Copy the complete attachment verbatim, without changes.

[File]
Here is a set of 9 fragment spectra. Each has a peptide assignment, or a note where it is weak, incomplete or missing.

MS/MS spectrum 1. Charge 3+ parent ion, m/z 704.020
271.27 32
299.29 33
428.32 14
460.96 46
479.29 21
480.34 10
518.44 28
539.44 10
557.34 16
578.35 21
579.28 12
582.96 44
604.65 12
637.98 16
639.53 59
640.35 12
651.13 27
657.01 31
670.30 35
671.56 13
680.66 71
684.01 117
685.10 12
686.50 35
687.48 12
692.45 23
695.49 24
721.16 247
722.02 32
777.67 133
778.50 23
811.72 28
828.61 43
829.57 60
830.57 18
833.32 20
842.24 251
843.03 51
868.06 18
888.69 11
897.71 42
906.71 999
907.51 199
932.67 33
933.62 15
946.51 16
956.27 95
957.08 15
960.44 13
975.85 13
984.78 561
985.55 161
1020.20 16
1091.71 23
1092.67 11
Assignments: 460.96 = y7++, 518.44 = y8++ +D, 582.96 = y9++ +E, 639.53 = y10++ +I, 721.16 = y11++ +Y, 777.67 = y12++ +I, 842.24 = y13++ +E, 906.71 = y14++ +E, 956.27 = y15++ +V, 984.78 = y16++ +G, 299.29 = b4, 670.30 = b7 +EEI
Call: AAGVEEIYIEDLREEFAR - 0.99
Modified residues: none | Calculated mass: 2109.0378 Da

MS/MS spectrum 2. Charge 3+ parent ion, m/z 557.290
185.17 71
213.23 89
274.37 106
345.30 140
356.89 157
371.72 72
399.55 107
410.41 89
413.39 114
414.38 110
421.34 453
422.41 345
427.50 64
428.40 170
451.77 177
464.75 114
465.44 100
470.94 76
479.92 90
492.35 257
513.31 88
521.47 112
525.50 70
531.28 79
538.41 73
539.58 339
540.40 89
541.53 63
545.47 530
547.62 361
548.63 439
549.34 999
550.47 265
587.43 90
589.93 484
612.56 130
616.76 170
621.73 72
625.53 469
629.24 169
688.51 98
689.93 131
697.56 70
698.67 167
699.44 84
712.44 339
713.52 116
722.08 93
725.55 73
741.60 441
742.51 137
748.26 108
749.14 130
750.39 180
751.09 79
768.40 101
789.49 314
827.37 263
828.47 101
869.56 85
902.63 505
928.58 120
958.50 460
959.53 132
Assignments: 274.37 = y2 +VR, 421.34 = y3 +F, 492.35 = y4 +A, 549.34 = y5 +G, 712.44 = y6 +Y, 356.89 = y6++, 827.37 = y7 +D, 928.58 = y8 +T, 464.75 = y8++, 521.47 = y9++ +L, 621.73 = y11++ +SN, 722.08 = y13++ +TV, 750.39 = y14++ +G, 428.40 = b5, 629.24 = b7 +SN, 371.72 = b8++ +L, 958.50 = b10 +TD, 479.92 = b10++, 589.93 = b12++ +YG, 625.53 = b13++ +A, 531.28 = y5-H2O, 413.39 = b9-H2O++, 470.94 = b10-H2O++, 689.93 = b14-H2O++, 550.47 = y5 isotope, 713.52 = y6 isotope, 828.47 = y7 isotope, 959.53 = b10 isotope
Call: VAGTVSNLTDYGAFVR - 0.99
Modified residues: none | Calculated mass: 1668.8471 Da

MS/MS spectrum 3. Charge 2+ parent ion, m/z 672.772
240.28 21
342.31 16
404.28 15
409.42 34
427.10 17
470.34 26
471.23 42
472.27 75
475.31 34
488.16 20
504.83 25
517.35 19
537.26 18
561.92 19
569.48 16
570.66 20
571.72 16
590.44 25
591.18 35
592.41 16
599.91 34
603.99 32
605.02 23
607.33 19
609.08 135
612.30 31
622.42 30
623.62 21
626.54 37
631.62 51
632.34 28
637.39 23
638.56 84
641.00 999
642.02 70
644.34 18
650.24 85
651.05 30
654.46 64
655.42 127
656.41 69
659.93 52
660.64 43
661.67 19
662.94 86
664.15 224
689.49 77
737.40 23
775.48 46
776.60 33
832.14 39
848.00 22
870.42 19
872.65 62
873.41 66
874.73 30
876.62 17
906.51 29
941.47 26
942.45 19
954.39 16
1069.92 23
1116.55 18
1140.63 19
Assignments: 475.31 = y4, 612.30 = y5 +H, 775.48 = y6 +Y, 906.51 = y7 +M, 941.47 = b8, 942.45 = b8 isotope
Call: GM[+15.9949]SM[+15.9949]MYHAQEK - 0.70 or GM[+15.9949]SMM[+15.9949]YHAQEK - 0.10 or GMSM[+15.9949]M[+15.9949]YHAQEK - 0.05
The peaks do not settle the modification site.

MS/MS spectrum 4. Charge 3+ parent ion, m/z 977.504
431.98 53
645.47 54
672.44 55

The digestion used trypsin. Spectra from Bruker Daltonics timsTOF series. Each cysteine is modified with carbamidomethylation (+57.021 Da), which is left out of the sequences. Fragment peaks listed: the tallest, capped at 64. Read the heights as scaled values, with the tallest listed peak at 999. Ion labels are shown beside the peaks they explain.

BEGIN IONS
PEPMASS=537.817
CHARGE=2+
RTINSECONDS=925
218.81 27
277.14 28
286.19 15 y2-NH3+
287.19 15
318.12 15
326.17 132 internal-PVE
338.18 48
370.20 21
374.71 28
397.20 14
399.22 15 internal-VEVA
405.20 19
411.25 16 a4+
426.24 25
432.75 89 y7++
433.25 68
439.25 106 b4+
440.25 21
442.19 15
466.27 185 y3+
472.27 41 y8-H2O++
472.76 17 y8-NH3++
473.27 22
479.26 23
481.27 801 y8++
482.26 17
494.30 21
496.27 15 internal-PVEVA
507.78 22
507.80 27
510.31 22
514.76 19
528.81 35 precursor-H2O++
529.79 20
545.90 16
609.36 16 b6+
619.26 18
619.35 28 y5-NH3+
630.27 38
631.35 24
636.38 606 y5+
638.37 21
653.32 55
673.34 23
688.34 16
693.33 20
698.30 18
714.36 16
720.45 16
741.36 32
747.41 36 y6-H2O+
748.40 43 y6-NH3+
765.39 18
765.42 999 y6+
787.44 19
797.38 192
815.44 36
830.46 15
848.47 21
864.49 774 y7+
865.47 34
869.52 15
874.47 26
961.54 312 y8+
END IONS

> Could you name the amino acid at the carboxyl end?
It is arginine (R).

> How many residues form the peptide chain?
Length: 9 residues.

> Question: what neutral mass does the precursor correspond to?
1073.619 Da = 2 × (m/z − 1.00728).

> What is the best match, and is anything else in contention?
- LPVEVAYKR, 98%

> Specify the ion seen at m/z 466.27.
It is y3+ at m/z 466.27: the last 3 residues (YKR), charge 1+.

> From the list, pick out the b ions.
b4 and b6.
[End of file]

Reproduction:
Here is a set of 9 fragment spectra. Each has a peptide assignment, or a note where it is weak, incomplete or missing.

MS/MS spectrum 1. Charge 3+ parent ion, m/z 704.020
271.27 32
299.29 33
428.32 14
460.96 46
479.29 21
480.34 10
518.44 28
539.44 10
557.34 16
578.35 21
579.28 12
582.96 44
604.65 12
637.98 16
639.53 59
640.35 12
651.13 27
657.01 31
670.30 35
671.56 13
680.66 71
684.01 117
685.10 12
686.50 35
687.48 12
692.45 23
695.49 24
721.16 247
722.02 32
777.67 133
778.50 23
811.72 28
828.61 43
829.57 60
830.57 18
833.32 20
842.24 251
843.03 51
868.06 18
888.69 11
897.71 42
906.71 999
907.51 199
932.67 33
933.62 15
946.51 16
956.27 95
957.08 15
960.44 13
975.85 13
984.78 561
985.55 161
1020.20 16
1091.71 23
1092.67 11
Assignments: 460.96 = y7++, 518.44 = y8++ +D, 582.96 = y9++ +E, 639.53 = y10++ +I, 721.16 = y11++ +Y, 777.67 = y12++ +I, 842.24 = y13++ +E, 906.71 = y14++ +E, 956.27 = y15++ +V, 984.78 = y16++ +G, 299.29 = b4, 670.30 = b7 +EEI
Call: AAGVEEIYIEDLREEFAR - 0.99
Modified residues: none | Calculated mass: 2109.0378 Da

MS/MS spectrum 2. Charge 3+ parent ion, m/z 557.290
185.17 71
213.23 89
274.37 106
345.30 140
356.89 157
371.72 72
399.55 107
410.41 89
413.39 114
414.38 110
421.34 453
422.41 345
427.50 64
428.40 170
451.77 177
464.75 114
465.44 100
470.94 76
479.92 90
492.35 257
513.31 88
521.47 112
525.50 70
531.28 79
538.41 73
539.58 339
540.40 89
541.53 63
545.47 530
547.62 361
548.63 439
549.34 999
550.47 265
587.43 90
589.93 484
612.56 130
616.76 170
621.73 72
625.53 469
629.24 169
688.51 98
689.93 131
697.56 70
698.67 167
699.44 84
712.44 339
713.52 116
722.08 93
725.55 73
741.60 441
742.51 137
748.26 108
749.14 130
750.39 180
751.09 79
768.40 101
789.49 314
827.37 263
828.47 101
869.56 85
902.63 505
928.58 120
958.50 460
959.53 132
Assignments: 274.37 = y2 +VR, 421.34 = y3 +F, 492.35 = y4 +A, 549.34 = y5 +G, 712.44 = y6 +Y, 356.89 = y6++, 827.37 = y7 +D, 928.58 = y8 +T, 464.75 = y8++, 521.47 = y9++ +L, 621.73 = y11++ +SN, 722.08 = y13++ +TV, 750.39 = y14++ +G, 428.40 = b5, 629.24 = b7 +SN, 371.72 = b8++ +L, 958.50 = b10 +TD, 479.92 = b10++, 589.93 = b12++ +YG, 625.53 = b13++ +A, 531.28 = y5-H2O, 413.39 = b9-H2O++, 470.94 = b10-H2O++, 689.93 = b14-H2O++, 550.47 = y5 isotope, 713.52 = y6 isotope, 828.47 = y7 isotope, 959.53 = b10 isotope
Call: VAGTVSNLTDYGAFVR - 0.99
Modified residues: none | Calculated mass: 1668.8471 Da

MS/MS spectrum 3. Charge 2+ parent ion, m/z 672.772
240.28 21
342.31 16
404.28 15
409.42 34
427.10 17
470.34 26
471.23 42
472.27 75
475.31 34
488.16 20
504.83 25
517.35 19
537.26 18
561.92 19
569.48 16
570.66 20
571.72 16
590.44 25
591.18 35
592.41 16
599.91 34
603.99 32
605.02 23
607.33 19
609.08 135
612.30 31
622.42 30
623.62 21
626.54 37
631.62 51
632.34 28
637.39 23
638.56 84
641.00 999
642.02 70
644.34 18
650.24 85
651.05 30
654.46 64
655.42 127
656.41 69
659.93 52
660.64 43
661.67 19
662.94 86
664.15 224
689.49 77
737.40 23
775.48 46
776.60 33
832.14 39
848.00 22
870.42 19
872.65 62
873.41 66
874.73 30
876.62 17
906.51 29
941.47 26
942.45 19
954.39 16
1069.92 23
1116.55 18
1140.63 19
Assignments: 475.31 = y4, 612.30 = y5 +H, 775.48 = y6 +Y, 906.51 = y7 +M, 941.47 = b8, 942.45 = b8 isotope
Call: GM[+15.9949]SM[+15.9949]MYHAQEK - 0.70 or GM[+15.9949]SMM[+15.9949]YHAQEK - 0.10 or GMSM[+15.9949]M[+15.9949]YHAQEK - 0.05
The peaks do not settle the modification site.

MS/MS spectrum 4. Charge 3+ parent ion, m/z 977.504
431.98 53
645.47 54
672.44 55

The digestion used trypsin. Spectra from Bruker Daltonics timsTOF series. Each cysteine is modified with carbamidomethylation (+57.021 Da), which is left out of the sequences. Fragment peaks listed: the tallest, capped at 64. Read the heights as scaled values, with the tallest listed peak at 999. Ion labels are shown beside the peaks they explain.

BEGIN IONS
PEPMASS=537.817
CHARGE=2+
RTINSECONDS=925
218.81 27
277.14 28
286.19 15 y2-NH3+
287.19 15
318.12 15
326.17 132 internal-PVE
338.18 48
370.20 21
374.71 28
397.20 14
399.22 15 internal-VEVA
405.20 19
411.25 16 a4+
426.24 25
432.75 89 y7++
433.25 68
439.25 106 b4+
440.25 21
442.19 15
466.27 185 y3+
472.27 41 y8-H2O++
472.76 17 y8-NH3++
473.27 22
479.26 23
481.27 801 y8++
482.26 17
494.30 21
496.27 15 internal-PVEVA
507.78 22
507.80 27
510.31 22
514.76 19
528.81 35 precursor-H2O++
529.79 20
545.90 16
609.36 16 b6+
619.26 18
619.35 28 y5-NH3+
630.27 38
631.35 24
636.38 606 y5+
638.37 21
653.32 55
673.34 23
688.34 16
693.33 20
698.30 18
714.36 16
720.45 16
741.36 32
747.41 36 y6-H2O+
748.40 43 y6-NH3+
765.39 18
765.42 999 y6+
787.44 19
797.38 192
815.44 36
830.46 15
848.47 21
864.49 774 y7+
865.47 34
869.52 15
874.47 26
961.54 312 y8+
END IONS

> Could you name the amino acid at the carboxyl end?
It is arginine (R).

> How many residues form the peptide chain?
Length: 9 residues.

> Question: what neutral mass does the precursor correspond to?
1073.619 Da = 2 × (m/z − 1.00728).

> What is the best match, and is anything else in contention?
- LPVEVAYKR, 98%

> Specify the ion seen at m/z 466.27.
It is y3+ at m/z 466.27: the last 3 residues (YKR), charge 1+.

> From the list, pick out the b ions.
b4 and b6.